The story is called "Let's Go Home." It's by Kewlian Sio, an Indian author of Sikkimese and Chinese parentage. The story was published in 1960 by Writer's Workshop, Calcutta, in Sio's collection Let's Go Home and Other Stories.
I wasn't able to find a copy of the story online, but I happen to have a print copy, so here's the first paragraph.
It started when they were going to school in the school-bus. Someone started to talk about marbles, and he was always so interested in marbles that, as he listened, he began to forget. At first only a little, but as the fervour of the discussion increased, he joined in the talk and it was then that he forgot completely. And afterwards, he did not know how he could have forgotten like that. But perhaps it was not so strange after all; everyone had always said he was "too sensitive" and "so absent-minded at this age". Perhaps it was he who was strange.
It is a very moving and well-told story, albeit somewhat slight. Since the point of view is that of a ten year old boy, the vocabulary and prose style is fairly simple. Probably for this reason, it's widely anthologized in English textbooks in India.
As proof whereof, here is somebody named Prakritee Kapoor with a discussion of the story and a question and answer session about it. Most of the discussion is in Hindi, which I think is an odd pedagogical choice if the idea is to teach English, but 🤷🏽♂️. Kapoor says the story is "Chapter 6 of class 8", so evidently it's still being used in a middle-school textbook, but I have no idea in which Indian school system.
Kewlian Sio was born in 1936 in Calcutta and attended school in Darjeeling. Sikkim was an independent kingdom until 1975. I have not been able to ascertain what citizenship Sio had for the first 39 years of his life. There is a large, long-established Chinese community in Calcutta and a large Sikkimese one in Darjeeling. Sikkim always had special status as an Indian protectorate, so whether his citizenship was Indian or Sikkimese probably didn't make much difference. And in any case the matter became moot after Sikkim joined the union.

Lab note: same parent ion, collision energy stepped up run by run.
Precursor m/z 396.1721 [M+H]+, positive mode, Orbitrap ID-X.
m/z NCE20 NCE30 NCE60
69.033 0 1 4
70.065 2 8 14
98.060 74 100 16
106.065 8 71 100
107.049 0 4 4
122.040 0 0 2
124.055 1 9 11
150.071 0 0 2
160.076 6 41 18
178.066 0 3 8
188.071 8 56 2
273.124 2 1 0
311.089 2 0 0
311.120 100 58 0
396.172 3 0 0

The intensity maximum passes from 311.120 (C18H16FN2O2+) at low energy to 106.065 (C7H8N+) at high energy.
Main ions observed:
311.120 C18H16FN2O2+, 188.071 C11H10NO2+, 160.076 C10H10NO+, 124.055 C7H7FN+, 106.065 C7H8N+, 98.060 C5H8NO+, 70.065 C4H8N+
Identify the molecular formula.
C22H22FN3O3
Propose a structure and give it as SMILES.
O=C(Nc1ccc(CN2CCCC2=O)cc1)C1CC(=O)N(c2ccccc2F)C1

Sio was one of the founders of Writer's Workshop, Calcutta. A blurb from the founding publisher, P. Lal, on the organization's website says:
The conceptual genesis of WRITERS WORKSHOP was in 1955. Immediately on passing M. A. in English Literature from Calcutta University in 1953, I joined St Xavier’s College, Calcutta, as Lecturer in the Department of English. Among my students in the 1st year B. A. were Kewlian Sio and Deb Kumar Das, both writing poems and stories. I decided to form a writers’ group. The plan materialised in 1958 when Pradip Sen, Jai Ratan, Amita [sic; should be "Anita"] Desai and William Hull joined, and a fromal “constitution” was drafted by Deb Kumar Das. A next-door Lake Gardens neighbour, P. K. Aditya, installed a hand-operated treadle printing machine, and the first books of WW writers began appearing, with I, Kewlian Sio, and D. K. Das as the three pioneer authors.
The book Sio published as one of the first three was A Small World, with Let's Go Home and Other Stories appearing two years later. Writer's Workshop became one of the most well-known and influential publishers of English-language literature by Indian authors, as well as of English translations from languages ranging from Latin to Manipuri.
Sio was publishing with Writer's Workshop as recently as 2010 (Bugged and Other Poems), but I have not been able to ascertain whether he is still alive.
Note: Meenakshi Mukherjee edited an anthology of short stories for use as, you guessed it, a textbook. That 1975 collection is also called Let's Go Home and Other Stories, but it's not the same as Sio's 1960 collection. Sio's "Let's Go Home" is just the first story and the remainder are by other hands.